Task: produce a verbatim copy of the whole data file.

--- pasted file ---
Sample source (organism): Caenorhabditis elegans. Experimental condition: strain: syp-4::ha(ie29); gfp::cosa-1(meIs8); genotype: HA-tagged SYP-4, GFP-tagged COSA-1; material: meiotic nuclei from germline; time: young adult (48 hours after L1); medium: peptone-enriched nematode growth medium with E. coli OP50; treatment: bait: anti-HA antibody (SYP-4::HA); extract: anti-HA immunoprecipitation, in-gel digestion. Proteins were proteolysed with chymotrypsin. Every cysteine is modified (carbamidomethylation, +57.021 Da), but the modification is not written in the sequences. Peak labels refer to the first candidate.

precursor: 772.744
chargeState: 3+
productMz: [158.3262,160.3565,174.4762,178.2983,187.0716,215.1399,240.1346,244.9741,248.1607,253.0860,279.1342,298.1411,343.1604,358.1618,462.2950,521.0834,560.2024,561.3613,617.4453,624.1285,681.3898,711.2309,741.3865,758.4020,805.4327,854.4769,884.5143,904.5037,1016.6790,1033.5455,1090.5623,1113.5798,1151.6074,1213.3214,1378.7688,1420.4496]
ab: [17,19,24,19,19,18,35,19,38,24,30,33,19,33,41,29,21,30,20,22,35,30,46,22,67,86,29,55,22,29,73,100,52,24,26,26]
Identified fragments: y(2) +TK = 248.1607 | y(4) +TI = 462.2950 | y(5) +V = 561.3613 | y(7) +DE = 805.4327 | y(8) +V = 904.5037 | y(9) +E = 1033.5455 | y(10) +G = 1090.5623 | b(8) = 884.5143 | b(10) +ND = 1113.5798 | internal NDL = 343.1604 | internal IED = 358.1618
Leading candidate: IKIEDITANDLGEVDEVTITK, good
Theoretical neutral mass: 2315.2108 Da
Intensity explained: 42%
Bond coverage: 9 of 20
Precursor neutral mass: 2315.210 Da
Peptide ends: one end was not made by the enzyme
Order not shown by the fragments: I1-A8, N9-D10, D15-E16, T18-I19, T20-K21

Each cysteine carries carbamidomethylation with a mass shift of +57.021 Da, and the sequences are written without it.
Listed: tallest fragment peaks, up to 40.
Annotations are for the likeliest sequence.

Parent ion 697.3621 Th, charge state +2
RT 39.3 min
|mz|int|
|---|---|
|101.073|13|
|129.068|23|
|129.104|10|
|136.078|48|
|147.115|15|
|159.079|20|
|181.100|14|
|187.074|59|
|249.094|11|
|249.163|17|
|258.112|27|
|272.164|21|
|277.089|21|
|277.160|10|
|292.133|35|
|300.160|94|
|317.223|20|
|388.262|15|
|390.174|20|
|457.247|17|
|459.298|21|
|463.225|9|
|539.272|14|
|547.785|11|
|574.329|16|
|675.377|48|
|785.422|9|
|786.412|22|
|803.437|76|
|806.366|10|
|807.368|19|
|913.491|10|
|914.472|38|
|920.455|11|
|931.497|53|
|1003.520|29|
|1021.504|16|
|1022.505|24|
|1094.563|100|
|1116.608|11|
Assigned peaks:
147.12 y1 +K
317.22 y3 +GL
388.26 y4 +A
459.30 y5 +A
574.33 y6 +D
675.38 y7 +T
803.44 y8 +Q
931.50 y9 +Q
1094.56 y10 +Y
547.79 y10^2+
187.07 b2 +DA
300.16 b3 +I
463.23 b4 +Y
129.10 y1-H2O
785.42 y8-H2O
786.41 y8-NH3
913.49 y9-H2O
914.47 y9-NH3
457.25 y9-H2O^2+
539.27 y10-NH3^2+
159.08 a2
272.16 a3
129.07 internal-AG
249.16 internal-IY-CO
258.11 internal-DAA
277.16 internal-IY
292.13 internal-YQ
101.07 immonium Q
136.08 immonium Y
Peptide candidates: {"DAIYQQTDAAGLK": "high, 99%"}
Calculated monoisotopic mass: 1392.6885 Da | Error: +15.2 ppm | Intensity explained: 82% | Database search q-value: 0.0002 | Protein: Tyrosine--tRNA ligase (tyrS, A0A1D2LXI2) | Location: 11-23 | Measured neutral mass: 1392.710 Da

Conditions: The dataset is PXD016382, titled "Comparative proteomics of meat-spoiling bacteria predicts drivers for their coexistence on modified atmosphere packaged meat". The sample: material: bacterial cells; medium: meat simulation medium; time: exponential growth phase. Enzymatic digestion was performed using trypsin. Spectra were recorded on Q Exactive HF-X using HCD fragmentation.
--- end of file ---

Sample source (organism): Caenorhabditis elegans. Experimental condition: strain: syp-4::ha(ie29); gfp::cosa-1(meIs8); genotype: HA-tagged SYP-4, GFP-tagged COSA-1; material: meiotic nuclei from germline; time: young adult (48 hours after L1); medium: peptone-enriched nematode growth medium with E. coli OP50; treatment: bait: anti-HA antibody (SYP-4::HA); extract: anti-HA immunoprecipitation, in-gel digestion. Proteins were proteolysed with chymotrypsin. Every cysteine is modified (carbamidomethylation, +57.021 Da), but the modification is not written in the sequences. Peak labels refer to the first candidate.

precursor: 772.744
chargeState: 3+
productMz: [158.3262,160.3565,174.4762,178.2983,187.0716,215.1399,240.1346,244.9741,248.1607,253.0860,279.1342,298.1411,343.1604,358.1618,462.2950,521.0834,560.2024,561.3613,617.4453,624.1285,681.3898,711.2309,741.3865,758.4020,805.4327,854.4769,884.5143,904.5037,1016.6790,1033.5455,1090.5623,1113.5798,1151.6074,1213.3214,1378.7688,1420.4496]
ab: [17,19,24,19,19,18,35,19,38,24,30,33,19,33,41,29,21,30,20,22,35,30,46,22,67,86,29,55,22,29,73,100,52,24,26,26]
Identified fragments: y(2) +TK = 248.1607 | y(4) +TI = 462.2950 | y(5) +V = 561.3613 | y(7) +DE = 805.4327 | y(8) +V = 904.5037 | y(9) +E = 1033.5455 | y(10) +G = 1090.5623 | b(8) = 884.5143 | b(10) +ND = 1113.5798 | internal NDL = 343.1604 | internal IED = 358.1618
Leading candidate: IKIEDITANDLGEVDEVTITK, good
Theoretical neutral mass: 2315.2108 Da
Intensity explained: 42%
Bond coverage: 9 of 20
Precursor neutral mass: 2315.210 Da
Peptide ends: one end was not made by the enzyme
Order not shown by the fragments: I1-A8, N9-D10, D15-E16, T18-I19, T20-K21

Each cysteine carries carbamidomethylation with a mass shift of +57.021 Da, and the sequences are written without it.
Listed: tallest fragment peaks, up to 40.
Annotations are for the likeliest sequence.

Parent ion 697.3621 Th, charge state +2
RT 39.3 min
|mz|int|
|---|---|
|101.073|13|
|129.068|23|
|129.104|10|
|136.078|48|
|147.115|15|
|159.079|20|
|181.100|14|
|187.074|59|
|249.094|11|
|249.163|17|
|258.112|27|
|272.164|21|
|277.089|21|
|277.160|10|
|292.133|35|
|300.160|94|
|317.223|20|
|388.262|15|
|390.174|20|
|457.247|17|
|459.298|21|
|463.225|9|
|539.272|14|
|547.785|11|
|574.329|16|
|675.377|48|
|785.422|9|
|786.412|22|
|803.437|76|
|806.366|10|
|807.368|19|
|913.491|10|
|914.472|38|
|920.455|11|
|931.497|53|
|1003.520|29|
|1021.504|16|
|1022.505|24|
|1094.563|100|
|1116.608|11|
Assigned peaks:
147.12 y1 +K
317.22 y3 +GL
388.26 y4 +A
459.30 y5 +A
574.33 y6 +D
675.38 y7 +T
803.44 y8 +Q
931.50 y9 +Q
1094.56 y10 +Y
547.79 y10^2+
187.07 b2 +DA
300.16 b3 +I
463.23 b4 +Y
129.10 y1-H2O
785.42 y8-H2O
786.41 y8-NH3
913.49 y9-H2O
914.47 y9-NH3
457.25 y9-H2O^2+
539.27 y10-NH3^2+
159.08 a2
272.16 a3
129.07 internal-AG
249.16 internal-IY-CO
258.11 internal-DAA
277.16 internal-IY
292.13 internal-YQ
101.07 immonium Q
136.08 immonium Y
Peptide candidates: {"DAIYQQTDAAGLK": "high, 99%"}
Calculated monoisotopic mass: 1392.6885 Da | Error: +15.2 ppm | Intensity explained: 82% | Database search q-value: 0.0002 | Protein: Tyrosine--tRNA ligase (tyrS, A0A1D2LXI2) | Location: 11-23 | Measured neutral mass: 1392.710 Da

Conditions: The dataset is PXD016382, titled "Comparative proteomics of meat-spoiling bacteria predicts drivers for their coexistence on modified atmosphere packaged meat". The sample: material: bacterial cells; medium: meat simulation medium; time: exponential growth phase. Enzymatic digestion was performed using trypsin. Spectra were recorded on Q Exactive HF-X using HCD fragmentation.